Stand up comics often pay for stage time. Gasoline, parking, and traffic tickets all take a chunk of money. After that they might buy two drinks to put their name in a raffle to go up or even pay $5 to perform for five minutes. Some clubs are generous. Any comedian going up only buys two drinks for the privilege. They cost $10 each of course. 

The worst are bringers. The producer/host demands each comic bring ten people to perform. Out of the $200 the comedian brings in they might get $20, while the bringer host happily brings in their friends to perform, too, without the burden of bringing anyone. It also does the beginning stand up comic no favors with their peers, who will despise the performer for performing in a bringer, even if they were paid. 

It's time to celebrate Halloween early...

If a comedian sees any money from their work early on, it will probably be out of a bucket or hat the producer of the show passes around the audience to pay the performers. Here's your paycheck...$3.72, plus dryer lint. This is after all the hours comedians spent driving to the event, before they get a parking ticket because L.A. screwed up the signs again.

Breaking into stand up comedy in Hollywood also means joining social cliques. Remember the cool kids in high school that looked down upon you and could ruin your social status with a word or lie? They are alive and well, producing and hosting comedy shows. Make friends and you might move up. Make someone jealous and you've made an enemy to your career. Refuse to date the wrong person and they'll make sure you never work in any show they are on. Nobody will defend you if that person is a producer or host known for abusing others...they need the stage time.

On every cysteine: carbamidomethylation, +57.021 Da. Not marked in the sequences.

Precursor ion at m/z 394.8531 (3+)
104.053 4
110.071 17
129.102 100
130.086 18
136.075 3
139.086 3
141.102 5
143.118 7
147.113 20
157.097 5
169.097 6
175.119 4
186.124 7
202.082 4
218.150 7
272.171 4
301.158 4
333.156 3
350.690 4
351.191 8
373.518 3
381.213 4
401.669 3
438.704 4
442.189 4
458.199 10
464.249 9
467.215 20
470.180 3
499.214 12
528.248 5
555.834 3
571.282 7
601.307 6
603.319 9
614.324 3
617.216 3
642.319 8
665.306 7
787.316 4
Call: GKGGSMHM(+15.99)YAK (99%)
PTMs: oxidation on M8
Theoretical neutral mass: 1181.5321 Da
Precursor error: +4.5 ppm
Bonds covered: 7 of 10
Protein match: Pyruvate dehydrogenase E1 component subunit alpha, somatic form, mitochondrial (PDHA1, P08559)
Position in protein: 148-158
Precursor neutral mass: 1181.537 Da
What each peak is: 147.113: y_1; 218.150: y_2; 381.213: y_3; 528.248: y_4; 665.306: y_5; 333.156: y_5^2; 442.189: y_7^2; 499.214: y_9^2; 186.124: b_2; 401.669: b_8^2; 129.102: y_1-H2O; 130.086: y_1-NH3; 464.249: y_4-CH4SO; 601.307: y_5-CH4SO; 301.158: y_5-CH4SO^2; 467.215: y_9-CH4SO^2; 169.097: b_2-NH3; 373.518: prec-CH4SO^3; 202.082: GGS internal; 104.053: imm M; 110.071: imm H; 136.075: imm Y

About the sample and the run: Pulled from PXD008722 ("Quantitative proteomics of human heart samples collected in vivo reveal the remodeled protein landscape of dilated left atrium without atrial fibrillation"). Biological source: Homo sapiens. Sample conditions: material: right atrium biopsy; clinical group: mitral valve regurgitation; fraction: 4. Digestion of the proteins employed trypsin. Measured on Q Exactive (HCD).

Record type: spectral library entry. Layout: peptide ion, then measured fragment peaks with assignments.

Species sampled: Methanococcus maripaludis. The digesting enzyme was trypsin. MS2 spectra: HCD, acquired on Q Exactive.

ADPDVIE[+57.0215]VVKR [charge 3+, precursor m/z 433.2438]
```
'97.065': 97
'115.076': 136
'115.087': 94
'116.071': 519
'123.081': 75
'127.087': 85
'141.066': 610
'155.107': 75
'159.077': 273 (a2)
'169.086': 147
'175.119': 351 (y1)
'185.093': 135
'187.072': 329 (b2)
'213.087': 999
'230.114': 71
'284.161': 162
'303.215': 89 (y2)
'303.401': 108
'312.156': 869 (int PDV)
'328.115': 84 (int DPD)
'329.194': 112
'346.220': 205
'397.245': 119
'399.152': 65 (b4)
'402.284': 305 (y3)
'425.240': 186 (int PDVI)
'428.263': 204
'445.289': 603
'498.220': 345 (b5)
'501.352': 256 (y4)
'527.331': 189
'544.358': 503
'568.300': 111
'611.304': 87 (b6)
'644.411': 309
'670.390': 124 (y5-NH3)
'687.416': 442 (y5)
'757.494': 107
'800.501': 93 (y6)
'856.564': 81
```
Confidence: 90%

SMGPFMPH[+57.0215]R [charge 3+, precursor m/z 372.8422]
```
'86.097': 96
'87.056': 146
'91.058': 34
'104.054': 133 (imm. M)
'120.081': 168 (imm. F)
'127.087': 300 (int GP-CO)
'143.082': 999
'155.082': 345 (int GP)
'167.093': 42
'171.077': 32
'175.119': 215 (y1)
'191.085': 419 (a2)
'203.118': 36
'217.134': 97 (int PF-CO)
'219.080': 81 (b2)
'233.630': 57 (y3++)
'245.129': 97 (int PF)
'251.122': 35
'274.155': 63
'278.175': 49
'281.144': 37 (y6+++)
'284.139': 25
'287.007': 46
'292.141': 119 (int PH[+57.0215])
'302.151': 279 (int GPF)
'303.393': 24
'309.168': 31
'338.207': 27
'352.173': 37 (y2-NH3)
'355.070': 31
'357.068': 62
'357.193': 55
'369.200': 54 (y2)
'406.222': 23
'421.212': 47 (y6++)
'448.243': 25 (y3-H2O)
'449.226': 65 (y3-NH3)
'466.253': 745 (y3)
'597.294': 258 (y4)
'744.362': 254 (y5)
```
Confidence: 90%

Holding a flyer for the show.

If you don't fit in because don't have the exact, specific, perfect personality to get along with the covert egotistical narcissists that infect any healthy social scene, you don't move up and you don't get stage time. Open mic nights can be miserable for anyone new, even if they are damn good. Every comedian in the audience is a potential rival, waiting to hold back laughter to hurt their competition.

Comedians MUST get stage time. Theater gives any actor hours upon hours of experience thanks to rehearsals, technical blocking and performance. Film repeats scenes and shots endlessly. An actor may say the same lines fifty times in one day. Stand up comedy only has the stage plus the audience. They have to get up there to get a measly 3-5 minutes, after hours of waiting. At the end of the month an amateur stand up comic might only perform for an hour, and they are often paying to do it. 

Releford on the mic, entertaining the audience.

THIRTEEN is a safe haven from all that useless chaos stand up comics usually deal with. Comedians get to work in a professional environment where they are respected, paid for their work, and not exploited. There will also be diversity, so that everyone is equally represented. While this might be common sense to the reader, it's brand new facts to some people running stand up comedy shows throughout California.

Guests at the THIRTEEN will notice the improvement in the performance of the comedians entertaining them. Great money means greater morale. Happy people are funnier to be around, and get bigger laughs from the audience because of their attitude. Paying stand up comics also means the audience gets the best performance for their buck because our show hired a person worth paying. They are, after all, professional comedians, not amateurs.